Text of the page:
Top 5 ways to take advantage of rate cuts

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A month on from the historic reduction of the cash rate to 2.25 percent, and the Reserve Bank of Australia (RBA) appears content with its move. Meeting on March 3, the RBA board decided — despite some predictions — to keep the cash rate as is for another month. 

This ought to get any Australian with a home loan and other types of debt thinking: With interest rates at never-before-seen lows, what can I do to take advantage of this situation? 

It’s not just a question for today. In his statement, Glenn Stevens, RBA Governor, suggested that more rate cuts could be on the table in the months ahead. So why not get planning now to better capitalise on this trend in the future?

1. Pay down your principal

According to Tim Lawless, CoreLogic RP Data’s Head of Research, last month’s cash rate cut brought the average standard variable home loan rate to 5.7 percent, and the average discounted rate to 4.85 percent – the lowest mortgage rates since John Gorton was Prime Minister! 

While you’re paying less interest on your home loan than you ever have before, rather than pocketing the change, put those savings toward making extra repayments on your principal. In fact, if you’re making interest-based savings on any other products, such as variable purchase rate credit cards, channel them to this purpose as well. 

2. Fix your mortgage

Just to be clear, we don’t mean mend your mortgage — there’s probably nothing objectively wrong with it. But with interest rates possibly lower than they were when you first carried out a home loan comparison, now might be the time to refinance and fix the rate. 

You’ve got a couple of ways to do this. You could fix the entire loan for the same low rate, ensuring that you pay less interest on your entire loan. Remember though, with a fixed rate you likely won’t be able to make added repayments.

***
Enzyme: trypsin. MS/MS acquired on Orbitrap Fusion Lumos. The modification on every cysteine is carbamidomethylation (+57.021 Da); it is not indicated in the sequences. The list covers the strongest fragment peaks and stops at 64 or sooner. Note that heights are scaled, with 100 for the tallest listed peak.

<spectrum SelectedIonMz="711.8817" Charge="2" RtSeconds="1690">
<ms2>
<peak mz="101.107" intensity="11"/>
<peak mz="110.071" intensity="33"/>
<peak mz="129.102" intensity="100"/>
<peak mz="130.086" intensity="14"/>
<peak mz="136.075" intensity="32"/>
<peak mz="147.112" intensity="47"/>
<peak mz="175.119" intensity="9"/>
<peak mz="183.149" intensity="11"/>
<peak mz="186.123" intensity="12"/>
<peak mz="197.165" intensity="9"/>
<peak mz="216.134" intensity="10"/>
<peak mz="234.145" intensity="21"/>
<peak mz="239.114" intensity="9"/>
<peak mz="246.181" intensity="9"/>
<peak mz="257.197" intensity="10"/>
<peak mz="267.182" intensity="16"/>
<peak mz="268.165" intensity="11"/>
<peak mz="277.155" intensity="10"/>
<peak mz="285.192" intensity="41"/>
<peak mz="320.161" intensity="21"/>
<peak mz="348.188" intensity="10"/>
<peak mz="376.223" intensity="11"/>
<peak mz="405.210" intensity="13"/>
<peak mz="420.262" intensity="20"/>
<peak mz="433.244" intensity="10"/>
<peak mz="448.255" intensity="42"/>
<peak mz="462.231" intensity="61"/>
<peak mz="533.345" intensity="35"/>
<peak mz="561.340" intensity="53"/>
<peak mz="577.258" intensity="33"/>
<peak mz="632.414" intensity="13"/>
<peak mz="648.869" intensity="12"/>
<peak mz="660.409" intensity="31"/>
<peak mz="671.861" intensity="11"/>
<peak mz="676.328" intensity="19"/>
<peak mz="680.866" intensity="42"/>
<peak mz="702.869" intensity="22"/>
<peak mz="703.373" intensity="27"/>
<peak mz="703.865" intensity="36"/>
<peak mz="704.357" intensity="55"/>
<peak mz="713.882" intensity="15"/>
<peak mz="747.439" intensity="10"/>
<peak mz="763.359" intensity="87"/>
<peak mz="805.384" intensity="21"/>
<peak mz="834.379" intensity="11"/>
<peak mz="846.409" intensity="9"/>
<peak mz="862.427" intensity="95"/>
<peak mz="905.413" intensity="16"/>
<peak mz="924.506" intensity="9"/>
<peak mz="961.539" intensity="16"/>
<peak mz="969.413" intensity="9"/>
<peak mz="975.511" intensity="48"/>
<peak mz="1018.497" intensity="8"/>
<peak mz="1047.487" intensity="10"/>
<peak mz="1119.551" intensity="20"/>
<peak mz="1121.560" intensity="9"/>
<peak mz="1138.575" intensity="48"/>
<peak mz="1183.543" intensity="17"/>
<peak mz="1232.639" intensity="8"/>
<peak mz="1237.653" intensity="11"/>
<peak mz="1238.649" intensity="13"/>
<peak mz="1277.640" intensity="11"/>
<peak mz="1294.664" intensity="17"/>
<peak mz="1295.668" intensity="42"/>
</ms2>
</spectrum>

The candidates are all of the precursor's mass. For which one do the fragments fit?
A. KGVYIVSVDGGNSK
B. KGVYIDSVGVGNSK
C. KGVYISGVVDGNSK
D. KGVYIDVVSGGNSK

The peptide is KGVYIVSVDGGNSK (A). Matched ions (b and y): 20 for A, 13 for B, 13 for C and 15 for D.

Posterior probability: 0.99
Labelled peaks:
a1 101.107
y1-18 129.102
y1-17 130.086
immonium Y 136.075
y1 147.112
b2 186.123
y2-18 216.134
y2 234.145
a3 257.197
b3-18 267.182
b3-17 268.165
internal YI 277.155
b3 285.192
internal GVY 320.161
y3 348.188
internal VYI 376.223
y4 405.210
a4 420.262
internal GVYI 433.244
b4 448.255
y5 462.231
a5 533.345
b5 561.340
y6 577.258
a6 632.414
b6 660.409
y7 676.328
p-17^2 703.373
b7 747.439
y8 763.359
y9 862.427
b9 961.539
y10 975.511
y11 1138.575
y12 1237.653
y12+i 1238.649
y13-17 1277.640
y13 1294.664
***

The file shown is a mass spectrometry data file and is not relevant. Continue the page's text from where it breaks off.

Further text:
Alternatively, you could go for a split home loan structure. This way, you shield a big chunk of your loan from rate rises by fixing it, while putting the other part on a variable rate, giving you the flexibility to make extra repayments to your heart’s desire. 

3. Make a stash

When the RBA made its previous cut, Joe Hockey, Treasurer of the commonwealth government, praised it for giving an Australian family with a mortgage of $300,000 around $750 extra a year. Given that CoreLogic RP Data measured the median house price of the combined capitals at $525,000 for February(with some capitals well over this number), plenty of Australians should have a lot more to play with. 

Avoid the temptation to spend this bonus on a new TV. Instead, consider putting it into a high interest savings account  — by the time it matures, you could have a handy cash infusion for any number of purposes:

  • Putting toward a home deposit
  • Saving it for a rainy day fund
  • Paying down one of your loans

4. A super bonus for your super

Instead of putting the bonus sum into a saving’s account, you could also just as well put it toward your superannuation. In a sense, your super is one big savings account devoted entirely to your retirement. 

Whether you’re running an SMSF (self managed super fund) or are a member of an industry fund, you can make extra contributions to your super any time. These will be counted as ‘after tax’ contributions, and won’t be taxed when going into the fund — by coming out of your personal money, they will already technically have come under the tax man’s knife. 

5. Give it away now 

The savings you make from interest rate cuts don’t necessarily have to solely benefit you. You can also take a more altruistic approach and make a donation to:

  • A charity or cause you’re passionate about
  • Your former school or university
  • An organisation whose work or products you support

Of course, there’s something in it for you, too: You can claim a tax deduction on the donation or gift you make. Just be aware that the recipient must be considered a deductible gift recipient (DGR) by the Australian Tax Office. The Australian Business Register has a list of DGRs on its website. 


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